Cover the fermenter with a clean towel or cheesecloth for twenty-four hours. This gives the campden tablets enough time to off-gas any sulfur it creates while sterilizing.
Step 5 – Adjust the Juice
Take your wine from good to great by changing the acidity and sugar content. The titration kit will measure the amount of tartaric acid in wine.
A dry red wine needs between six and seven grams of tartaric acid per liter of wine, for example. Add tartaric acid slowly, and check often, until you hit the range you want.
Sugar is converted to alcohol, and the grape must needs help getting to the right levels. Use the hydrometer to determine the brix (grams of sugar per 100 grams of the must), and top off with sugar until the must is at least twenty-two brix. That should give you 13% alcohol.
Step 6 – Primary Fermentation
Now that the must is sanitary and has the right amount of sugar, it’s time to let the yeast work. Sprinkle a packet of dried yeast onto the must, and fermentation should start within 24 hours, as a ring of krausen slowly forms.
The yeast works pretty quickly, with primary fermentation lasting about a week. Try to find a spot around 70° that isn’t exposed to light for the best fermentation possible.
Step 7 – Remove the Pulp and Racking
After a week, most of the sugar should be consumed. So now it’s time to remove all of the pulp and some of the sediments that have formed at the bottom of the fermenter.
If you’re using a fermentation bag, just lift the bag out and you’re done! Otherwise, you’ll need to strain the must through a cheesecloth to ensure nothing gets through.
Since this step involves some aging, it is recommended to use a glass vessel with an airlock. Glass lets much less air through than plastic and makes a great choice for long term storage.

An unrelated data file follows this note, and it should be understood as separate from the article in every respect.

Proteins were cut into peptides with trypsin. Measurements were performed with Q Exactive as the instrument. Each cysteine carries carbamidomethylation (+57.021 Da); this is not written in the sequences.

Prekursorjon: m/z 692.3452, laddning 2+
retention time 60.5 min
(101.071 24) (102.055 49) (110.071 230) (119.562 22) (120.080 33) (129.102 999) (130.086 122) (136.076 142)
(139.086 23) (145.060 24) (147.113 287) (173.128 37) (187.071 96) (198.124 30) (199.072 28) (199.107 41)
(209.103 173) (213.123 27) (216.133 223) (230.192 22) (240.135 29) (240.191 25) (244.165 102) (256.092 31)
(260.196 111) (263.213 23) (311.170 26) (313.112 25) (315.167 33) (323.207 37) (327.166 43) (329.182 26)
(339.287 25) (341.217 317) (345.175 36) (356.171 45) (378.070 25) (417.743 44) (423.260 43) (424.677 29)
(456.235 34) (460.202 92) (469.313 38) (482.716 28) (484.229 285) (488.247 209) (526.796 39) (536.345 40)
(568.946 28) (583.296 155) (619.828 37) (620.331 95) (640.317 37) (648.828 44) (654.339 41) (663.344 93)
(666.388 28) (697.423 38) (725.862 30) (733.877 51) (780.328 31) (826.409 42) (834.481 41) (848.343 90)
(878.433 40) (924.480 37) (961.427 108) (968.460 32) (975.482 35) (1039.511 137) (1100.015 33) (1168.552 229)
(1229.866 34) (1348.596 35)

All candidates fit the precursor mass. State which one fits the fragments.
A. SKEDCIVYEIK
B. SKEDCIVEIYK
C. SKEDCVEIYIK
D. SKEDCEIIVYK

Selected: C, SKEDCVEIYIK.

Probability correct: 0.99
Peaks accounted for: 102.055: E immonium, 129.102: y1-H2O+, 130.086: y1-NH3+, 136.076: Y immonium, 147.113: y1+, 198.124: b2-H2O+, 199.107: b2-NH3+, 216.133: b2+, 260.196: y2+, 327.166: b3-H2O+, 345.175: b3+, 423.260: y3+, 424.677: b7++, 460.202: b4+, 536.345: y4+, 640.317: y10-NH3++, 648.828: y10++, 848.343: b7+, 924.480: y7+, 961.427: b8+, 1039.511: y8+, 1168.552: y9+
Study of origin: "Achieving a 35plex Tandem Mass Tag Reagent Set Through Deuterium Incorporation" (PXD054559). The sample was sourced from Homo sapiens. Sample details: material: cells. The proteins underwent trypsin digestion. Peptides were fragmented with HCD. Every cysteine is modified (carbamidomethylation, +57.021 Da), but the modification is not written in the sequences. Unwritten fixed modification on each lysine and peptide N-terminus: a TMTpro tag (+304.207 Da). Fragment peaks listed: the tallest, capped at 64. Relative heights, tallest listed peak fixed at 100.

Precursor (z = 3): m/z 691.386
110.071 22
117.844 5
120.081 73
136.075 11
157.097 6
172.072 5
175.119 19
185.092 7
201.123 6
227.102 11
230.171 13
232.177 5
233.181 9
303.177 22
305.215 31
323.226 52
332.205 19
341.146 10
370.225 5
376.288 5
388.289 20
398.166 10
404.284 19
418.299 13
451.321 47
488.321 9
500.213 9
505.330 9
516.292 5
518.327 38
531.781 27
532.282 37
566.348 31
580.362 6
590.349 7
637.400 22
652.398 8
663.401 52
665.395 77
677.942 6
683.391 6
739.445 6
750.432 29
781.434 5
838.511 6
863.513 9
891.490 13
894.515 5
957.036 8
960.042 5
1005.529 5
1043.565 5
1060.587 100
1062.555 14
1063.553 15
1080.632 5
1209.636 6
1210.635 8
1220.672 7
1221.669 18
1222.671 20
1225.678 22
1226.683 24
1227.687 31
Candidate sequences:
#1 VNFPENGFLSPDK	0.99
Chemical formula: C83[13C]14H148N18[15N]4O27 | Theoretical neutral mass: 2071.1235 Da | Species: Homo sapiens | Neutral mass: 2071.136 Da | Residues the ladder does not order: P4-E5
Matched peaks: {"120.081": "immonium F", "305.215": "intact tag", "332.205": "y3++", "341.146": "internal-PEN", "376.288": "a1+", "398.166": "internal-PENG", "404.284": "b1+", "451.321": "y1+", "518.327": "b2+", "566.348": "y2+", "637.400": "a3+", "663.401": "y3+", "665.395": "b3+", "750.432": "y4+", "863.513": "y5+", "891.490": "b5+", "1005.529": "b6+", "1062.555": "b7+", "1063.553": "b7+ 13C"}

After fermentation is complete, use the hydrometer to check the brix of the must. It should be less than 0.5, which means fermentation is mostly done.
Add potassium metabisulfite (campden tablets) to the wine to stop the yeast from reproducing, as well as prevent any mold from forming. Use a racking cane to transfer the fresh wine into another container, while leaving all of the sediment behind.
Step 8 – Aging
This step is simply letting the wine rest and continuing to clarify over time. It can be aged from one month up to a year. But generally, letting it sit longer will lead to a better final product.
Step 9 – Bottling
Carefully transfer the wine into bottles, leaving a bit of space between the bottom of the cork and the liquid.
A cork tool will be very helpful for this step. Let the bottles sit upright for three days, then tilt them on their side for the rest of the aging process, as this keeps the cork wet and stops it from rotting.
Step 10 – Enjoy your Wine!
You’ve done it, you’ve made wine, and it’s time to celebrate by opening a bottle. Winemaking has endless possibilities and combinations to try, with lots of exciting and tasty results along the way. Cheers!